Controlling gold’s ‘nasties’

Paul Boughton

As gold is perhaps the best known noble metal, it is a bit ironic that often its extraction from ore can cause pollution in the processes used. Maurice Jones reports

These days concentrated gold is much less easy to find, with large placer deposits requiring only gravity separation very rare. Mining companies are faced with the task of freeing relatively minute quantities of the precious metal from intimate association with other metals and the holding waste hard rock.

After crushing and milling the extraction process is largely chemical, and the processes can cause potential pollution of water resources and the surrounding ground, plus possible harm to life. To avoid the contamination caused by the excesses of the past precautions have to be taken to dispose of and/or contain potential contaminants safely, and to prevent workers and other life forms coming into contact with them.

The leading pollutants possibly released by gold ore processing are cyanide and mercury. With the former, sodium cyanide solution is mixed with the milled ore and the gold is removed as gold cyanide solution. The same can also apply to some other metals. Zinc is added to precipitate out the required metal as sludge after the zinc has been removed by sulphuric acid. The gold can then be smelted into ingots for further refining.

Cyanide and related compounds have been released in ore processing areas, whether accidentally or carelessly, causing possible long-term pollution (see below).

A preferable alternative to straight cyanide processing has been introduced since the 1970s and introduced by most large gold extraction operations. This involves using activated carbon to ‘absorb’ the fine gold and extracting the gold again by a solution of caustic soda (sodium hydroxide) and cyanide. Electrowinning is used to plate steel wool with the gold.

Orica, as one of the world’s largest producers of sodium cyanide for mining processing, promotes its Sparge delivery system (see video). In this sodium cyanide is delivered in sealed ISO tankers that are flushed with water connected to the process plant to remove the material without leakage. The company is a signatory of the International Cyanide Management Code, a voluntary industry working practice procedure. The company offers storage recommendations and reviews, round-the-clock emergency response service and site-based product awareness and safety training.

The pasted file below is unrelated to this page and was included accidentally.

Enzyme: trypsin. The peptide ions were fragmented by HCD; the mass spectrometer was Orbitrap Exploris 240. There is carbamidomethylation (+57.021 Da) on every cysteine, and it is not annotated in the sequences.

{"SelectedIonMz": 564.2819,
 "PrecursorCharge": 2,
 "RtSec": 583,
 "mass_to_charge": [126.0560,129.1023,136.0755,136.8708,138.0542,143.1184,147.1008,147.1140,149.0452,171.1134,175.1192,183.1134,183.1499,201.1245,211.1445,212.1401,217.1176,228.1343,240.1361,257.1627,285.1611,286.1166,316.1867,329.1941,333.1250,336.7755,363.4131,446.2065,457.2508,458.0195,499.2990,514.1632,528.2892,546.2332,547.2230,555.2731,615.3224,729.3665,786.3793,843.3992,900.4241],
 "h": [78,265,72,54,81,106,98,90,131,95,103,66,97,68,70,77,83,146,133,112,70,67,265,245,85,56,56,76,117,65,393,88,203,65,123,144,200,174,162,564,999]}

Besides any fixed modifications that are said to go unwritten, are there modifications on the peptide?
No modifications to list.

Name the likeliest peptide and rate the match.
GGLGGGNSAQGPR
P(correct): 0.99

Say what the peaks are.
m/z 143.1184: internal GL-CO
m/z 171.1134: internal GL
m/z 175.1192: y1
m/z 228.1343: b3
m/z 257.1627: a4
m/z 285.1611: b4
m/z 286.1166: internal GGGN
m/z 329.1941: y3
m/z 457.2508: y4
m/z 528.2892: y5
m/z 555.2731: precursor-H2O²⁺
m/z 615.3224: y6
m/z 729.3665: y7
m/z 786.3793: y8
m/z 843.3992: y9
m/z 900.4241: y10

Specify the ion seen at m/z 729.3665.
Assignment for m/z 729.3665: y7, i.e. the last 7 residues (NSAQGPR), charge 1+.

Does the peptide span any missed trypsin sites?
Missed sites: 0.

One example of the hazards of cyanide-based processes is the failure of a waste pond holding dam at Baia Mare in Romania in 2002. The huge loss of tailings sludge contaminated the Tisza River with 122t of cyanide. Most countries now require the cyanide to be destroyed before it is stored in process tailings, and others ban it altogether.

Even Orica has had mishaps with several reported leakages at its Gladstone, Queensland manufacturing facility resulting in a large fine in 2012, although there have been no reported losses during delivery and transport of the product.

In small gold winning operations, commonly so-called artisan mining, where separation by gravity alone is not achievable, it is common, but inadvisable, to use mercury to form an amalgam with gold and so extract it from rock. The gold is released by boiling off the mercury from the amalgam, so not only can the workers be contaminated by absorbing the toxic mercury through the skin, but more dangerously by inhaling mercury vapour. If mercury has to be used it should be recycled in a sealed, monitored process.

Video: Description of the Orica Sparge system for sodium cyanide delivery to mines


Cyanide Sparge, Mining Chemicals - Orica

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